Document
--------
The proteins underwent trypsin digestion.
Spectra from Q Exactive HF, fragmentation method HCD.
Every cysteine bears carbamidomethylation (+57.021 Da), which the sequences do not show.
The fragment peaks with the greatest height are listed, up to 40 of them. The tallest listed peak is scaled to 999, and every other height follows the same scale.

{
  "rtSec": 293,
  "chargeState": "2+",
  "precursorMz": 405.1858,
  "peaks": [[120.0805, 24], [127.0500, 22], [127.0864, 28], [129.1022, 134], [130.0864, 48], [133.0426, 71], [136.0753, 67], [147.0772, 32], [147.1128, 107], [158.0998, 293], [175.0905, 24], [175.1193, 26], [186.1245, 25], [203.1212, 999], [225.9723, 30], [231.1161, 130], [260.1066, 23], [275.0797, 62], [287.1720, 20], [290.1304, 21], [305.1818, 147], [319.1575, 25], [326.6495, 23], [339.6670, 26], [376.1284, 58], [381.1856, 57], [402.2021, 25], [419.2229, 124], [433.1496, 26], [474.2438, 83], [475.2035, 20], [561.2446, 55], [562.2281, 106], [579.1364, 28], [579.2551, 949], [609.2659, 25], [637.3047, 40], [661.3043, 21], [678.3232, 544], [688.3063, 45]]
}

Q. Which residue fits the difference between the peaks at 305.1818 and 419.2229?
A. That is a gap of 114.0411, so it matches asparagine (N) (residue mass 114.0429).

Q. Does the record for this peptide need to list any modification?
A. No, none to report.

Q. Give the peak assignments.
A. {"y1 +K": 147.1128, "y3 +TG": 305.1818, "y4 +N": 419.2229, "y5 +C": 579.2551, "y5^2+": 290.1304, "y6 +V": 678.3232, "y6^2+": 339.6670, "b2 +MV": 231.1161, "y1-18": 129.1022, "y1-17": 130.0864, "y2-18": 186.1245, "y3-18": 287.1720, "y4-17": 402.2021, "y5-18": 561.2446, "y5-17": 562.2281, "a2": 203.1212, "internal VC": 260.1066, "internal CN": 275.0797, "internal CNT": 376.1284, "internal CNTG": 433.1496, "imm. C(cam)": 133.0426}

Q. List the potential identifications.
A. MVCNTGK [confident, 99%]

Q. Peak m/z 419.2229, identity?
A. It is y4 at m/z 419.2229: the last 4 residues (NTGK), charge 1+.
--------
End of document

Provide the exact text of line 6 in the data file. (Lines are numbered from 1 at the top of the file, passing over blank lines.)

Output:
  "rtSec": 293,